Barn Cats: The best form of rodent control

Did you know that using barn cars for rodent control likely saves you money? Don’t underestimate the barn cat as possibly the most crucial animal on your farm.

Mice are ubiquitous on farms and ranches. For every mouse you see in your barns or storage sheds, there are probably dozens you don’t see. Each mouse you do see represents eight pounds of stolen feed or grain that a mouse can eat in a year. In addition, mice can contaminate an estimated three times that much grain with their urine and droppings where they make nests.

Sure, that one mouse you see might only cost you a few dollars of grain, but that mouse will produce several dozen offspring in a year that you don’t see and will cost you hundreds of dollars. Also, mice can create serious damage and fire hazards in machinery wiring and buildings where they chew to make their nest. Not to mention, wild mice can carry parasites that can be passed onto other farm animals. Hantavirus, a serious disease in some deer mice droppings, can infect people who inhale the airborne virus when cleaning out barns.

Proactive farmers will want to eradicate rodents from their barns. True, there are many different kinds of commercial mouse poison available, but if you have ever had to bring your dog to a veterinarian for ingesting that poison, you know that it can be an expensive and even deadly risk you take by keeping mouse poison in any buildings your pets may have access to. Reusable traps are another option, but they must be frequently checked, emptied, and reset.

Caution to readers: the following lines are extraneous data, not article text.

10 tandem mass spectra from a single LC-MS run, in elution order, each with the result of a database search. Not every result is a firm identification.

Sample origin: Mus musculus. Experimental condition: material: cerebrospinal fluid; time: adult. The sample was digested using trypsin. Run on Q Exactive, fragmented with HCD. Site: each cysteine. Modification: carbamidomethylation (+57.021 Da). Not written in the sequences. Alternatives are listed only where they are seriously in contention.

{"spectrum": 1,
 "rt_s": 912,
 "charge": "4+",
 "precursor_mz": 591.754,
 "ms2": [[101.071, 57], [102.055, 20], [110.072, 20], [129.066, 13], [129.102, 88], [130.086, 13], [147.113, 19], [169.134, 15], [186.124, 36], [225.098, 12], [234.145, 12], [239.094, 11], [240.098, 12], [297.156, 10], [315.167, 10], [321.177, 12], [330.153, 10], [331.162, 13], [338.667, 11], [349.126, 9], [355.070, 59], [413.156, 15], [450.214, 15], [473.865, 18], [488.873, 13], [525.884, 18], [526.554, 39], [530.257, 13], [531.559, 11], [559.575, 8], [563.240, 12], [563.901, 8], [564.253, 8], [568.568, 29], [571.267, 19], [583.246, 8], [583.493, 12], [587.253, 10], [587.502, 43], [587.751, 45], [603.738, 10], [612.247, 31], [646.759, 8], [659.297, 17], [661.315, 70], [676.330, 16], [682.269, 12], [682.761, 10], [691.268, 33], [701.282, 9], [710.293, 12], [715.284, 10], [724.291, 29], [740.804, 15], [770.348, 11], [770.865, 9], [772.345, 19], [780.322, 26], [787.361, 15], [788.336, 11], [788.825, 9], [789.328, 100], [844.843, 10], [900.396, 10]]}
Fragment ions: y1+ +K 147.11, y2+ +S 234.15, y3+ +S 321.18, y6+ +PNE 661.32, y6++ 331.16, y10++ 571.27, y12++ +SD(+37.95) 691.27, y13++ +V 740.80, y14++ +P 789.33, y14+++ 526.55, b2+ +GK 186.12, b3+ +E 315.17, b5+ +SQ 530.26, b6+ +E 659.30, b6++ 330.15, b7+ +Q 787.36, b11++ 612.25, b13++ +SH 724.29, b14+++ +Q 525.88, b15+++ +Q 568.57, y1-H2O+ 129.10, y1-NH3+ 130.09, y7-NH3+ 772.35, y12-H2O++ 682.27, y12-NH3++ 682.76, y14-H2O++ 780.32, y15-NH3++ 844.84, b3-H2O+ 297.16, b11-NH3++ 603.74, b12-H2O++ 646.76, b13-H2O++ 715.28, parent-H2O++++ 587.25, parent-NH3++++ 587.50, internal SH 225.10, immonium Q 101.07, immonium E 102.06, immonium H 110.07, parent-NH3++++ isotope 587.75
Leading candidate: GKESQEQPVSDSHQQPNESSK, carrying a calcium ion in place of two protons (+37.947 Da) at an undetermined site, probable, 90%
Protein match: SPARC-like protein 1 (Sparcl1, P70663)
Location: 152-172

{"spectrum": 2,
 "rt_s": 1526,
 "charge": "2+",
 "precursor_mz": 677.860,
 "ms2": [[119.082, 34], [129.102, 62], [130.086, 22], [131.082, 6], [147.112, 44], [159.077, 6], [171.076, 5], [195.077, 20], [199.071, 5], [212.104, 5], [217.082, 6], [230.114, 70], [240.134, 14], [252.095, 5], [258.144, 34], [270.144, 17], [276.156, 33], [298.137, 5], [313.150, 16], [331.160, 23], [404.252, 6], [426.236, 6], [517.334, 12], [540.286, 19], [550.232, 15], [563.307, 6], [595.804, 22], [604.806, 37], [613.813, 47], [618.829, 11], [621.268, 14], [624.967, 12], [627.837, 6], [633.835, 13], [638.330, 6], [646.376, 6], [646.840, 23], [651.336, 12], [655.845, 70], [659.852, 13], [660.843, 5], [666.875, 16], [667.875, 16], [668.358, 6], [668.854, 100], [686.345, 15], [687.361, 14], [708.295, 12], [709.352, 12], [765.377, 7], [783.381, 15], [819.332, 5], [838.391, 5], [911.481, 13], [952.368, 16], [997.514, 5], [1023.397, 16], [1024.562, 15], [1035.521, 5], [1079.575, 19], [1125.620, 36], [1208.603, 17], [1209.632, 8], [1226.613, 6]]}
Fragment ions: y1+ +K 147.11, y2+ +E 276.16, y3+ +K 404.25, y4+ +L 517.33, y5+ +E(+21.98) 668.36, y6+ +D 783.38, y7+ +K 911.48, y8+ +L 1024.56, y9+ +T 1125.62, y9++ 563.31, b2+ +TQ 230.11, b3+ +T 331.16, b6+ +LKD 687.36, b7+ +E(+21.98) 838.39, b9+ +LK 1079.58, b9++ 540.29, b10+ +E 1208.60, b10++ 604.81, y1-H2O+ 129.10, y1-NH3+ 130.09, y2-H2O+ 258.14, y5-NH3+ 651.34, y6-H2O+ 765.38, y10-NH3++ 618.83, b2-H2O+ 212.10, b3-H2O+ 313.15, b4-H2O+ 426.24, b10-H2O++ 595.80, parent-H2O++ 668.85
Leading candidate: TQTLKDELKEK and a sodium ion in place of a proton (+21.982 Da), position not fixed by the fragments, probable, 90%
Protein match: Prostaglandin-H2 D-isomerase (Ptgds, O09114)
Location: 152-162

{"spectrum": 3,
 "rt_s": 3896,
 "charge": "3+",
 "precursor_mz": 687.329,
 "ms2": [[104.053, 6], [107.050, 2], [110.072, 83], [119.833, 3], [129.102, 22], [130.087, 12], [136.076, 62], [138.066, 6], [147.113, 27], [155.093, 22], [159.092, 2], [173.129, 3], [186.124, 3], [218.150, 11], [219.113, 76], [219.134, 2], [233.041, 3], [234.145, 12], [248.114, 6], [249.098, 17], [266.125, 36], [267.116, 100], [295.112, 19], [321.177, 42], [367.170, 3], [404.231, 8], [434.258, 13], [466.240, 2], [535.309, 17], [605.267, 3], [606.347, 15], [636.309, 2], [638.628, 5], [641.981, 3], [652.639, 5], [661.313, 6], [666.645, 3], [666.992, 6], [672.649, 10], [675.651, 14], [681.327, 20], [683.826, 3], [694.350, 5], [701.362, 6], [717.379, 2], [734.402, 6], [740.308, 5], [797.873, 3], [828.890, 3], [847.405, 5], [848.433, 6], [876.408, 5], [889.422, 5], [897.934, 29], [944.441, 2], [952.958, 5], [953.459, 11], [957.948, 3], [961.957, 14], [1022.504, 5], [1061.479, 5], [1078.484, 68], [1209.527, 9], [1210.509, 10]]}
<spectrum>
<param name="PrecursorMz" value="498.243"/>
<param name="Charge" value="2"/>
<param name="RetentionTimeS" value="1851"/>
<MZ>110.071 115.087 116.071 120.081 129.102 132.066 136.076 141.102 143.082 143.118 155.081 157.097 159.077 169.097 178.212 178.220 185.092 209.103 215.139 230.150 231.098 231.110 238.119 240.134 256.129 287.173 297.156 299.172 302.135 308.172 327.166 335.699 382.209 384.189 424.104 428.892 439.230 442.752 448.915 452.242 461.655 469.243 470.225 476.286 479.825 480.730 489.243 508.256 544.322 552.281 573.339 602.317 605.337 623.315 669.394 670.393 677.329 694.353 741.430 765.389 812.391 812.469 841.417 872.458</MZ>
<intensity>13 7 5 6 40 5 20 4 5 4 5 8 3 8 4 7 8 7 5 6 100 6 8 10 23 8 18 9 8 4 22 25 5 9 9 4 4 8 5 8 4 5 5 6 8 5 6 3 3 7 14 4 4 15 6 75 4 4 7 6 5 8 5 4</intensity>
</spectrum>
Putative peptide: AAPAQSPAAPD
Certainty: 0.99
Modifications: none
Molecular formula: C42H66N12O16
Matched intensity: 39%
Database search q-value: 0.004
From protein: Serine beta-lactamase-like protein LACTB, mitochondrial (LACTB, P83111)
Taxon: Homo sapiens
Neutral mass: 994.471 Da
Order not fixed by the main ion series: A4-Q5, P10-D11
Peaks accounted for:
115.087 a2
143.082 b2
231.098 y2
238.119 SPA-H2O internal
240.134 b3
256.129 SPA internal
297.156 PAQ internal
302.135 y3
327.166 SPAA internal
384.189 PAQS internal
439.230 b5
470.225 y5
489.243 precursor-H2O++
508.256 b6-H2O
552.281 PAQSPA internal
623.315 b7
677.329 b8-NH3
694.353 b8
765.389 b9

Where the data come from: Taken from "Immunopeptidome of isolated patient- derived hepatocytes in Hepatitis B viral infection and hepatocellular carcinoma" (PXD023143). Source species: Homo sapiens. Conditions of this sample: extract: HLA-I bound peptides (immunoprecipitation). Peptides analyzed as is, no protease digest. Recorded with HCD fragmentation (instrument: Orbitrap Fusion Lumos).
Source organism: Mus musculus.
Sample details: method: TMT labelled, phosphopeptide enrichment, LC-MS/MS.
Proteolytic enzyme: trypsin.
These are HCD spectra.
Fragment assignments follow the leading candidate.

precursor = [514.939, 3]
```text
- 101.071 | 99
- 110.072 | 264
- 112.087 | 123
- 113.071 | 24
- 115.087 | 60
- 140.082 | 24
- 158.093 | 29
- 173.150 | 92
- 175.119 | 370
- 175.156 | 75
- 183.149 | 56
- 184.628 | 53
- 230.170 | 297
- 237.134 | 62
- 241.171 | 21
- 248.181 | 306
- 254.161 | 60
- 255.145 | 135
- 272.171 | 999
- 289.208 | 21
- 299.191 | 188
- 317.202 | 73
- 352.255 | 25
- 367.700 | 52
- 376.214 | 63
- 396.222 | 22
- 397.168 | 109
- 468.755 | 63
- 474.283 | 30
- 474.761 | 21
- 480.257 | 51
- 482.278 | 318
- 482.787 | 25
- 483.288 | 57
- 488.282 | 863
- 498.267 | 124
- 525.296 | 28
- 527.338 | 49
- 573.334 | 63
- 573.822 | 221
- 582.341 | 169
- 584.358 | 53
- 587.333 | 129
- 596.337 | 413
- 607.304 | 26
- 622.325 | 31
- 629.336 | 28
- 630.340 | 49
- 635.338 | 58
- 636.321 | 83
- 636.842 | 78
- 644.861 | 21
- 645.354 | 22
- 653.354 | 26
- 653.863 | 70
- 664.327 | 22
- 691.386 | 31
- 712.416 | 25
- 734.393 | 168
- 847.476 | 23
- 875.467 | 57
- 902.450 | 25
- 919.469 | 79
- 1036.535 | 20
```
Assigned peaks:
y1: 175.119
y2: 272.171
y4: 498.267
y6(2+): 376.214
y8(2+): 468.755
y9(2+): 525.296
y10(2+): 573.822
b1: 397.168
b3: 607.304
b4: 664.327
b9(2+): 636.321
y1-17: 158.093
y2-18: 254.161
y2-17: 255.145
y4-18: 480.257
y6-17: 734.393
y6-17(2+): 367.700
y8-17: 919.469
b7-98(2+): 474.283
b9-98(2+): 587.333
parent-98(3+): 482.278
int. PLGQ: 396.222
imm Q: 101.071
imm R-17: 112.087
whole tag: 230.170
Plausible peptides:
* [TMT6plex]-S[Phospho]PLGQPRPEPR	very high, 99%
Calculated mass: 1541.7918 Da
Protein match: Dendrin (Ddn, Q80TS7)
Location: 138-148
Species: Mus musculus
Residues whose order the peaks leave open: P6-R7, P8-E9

A barn cat that is a good hunter can catch six mice per day, providing you with natural and efficient rodent control. However, cats also can reproduce quickly and often. One unspayed female cat can be responsible for 67 descendants within only two years. To avoid ending up with too many cats to support, we recommend spaying and neutering at least some of your barn cats. It will also help you lower your cat food bill because you still need to provide commercial cat food to your barn cats. A mouse-only diet is not enough to sustain an active barn cat, especially during the cold winter months when they need extra calories to keep warm and healthy.

Each year in August, special barn cat spay/neuter programs are offered at Sioux Nation Ag Centers in Freeman and Chamberlain. Reduced price procedures include rabies vaccines and will help you cost-effectively control your barn cat population. Deworming, vaccinating, and providing flea control will also help keep your cats healthy and at their best as hunters. Like any other creature on the farm, take care of your animals, and they will take care of you.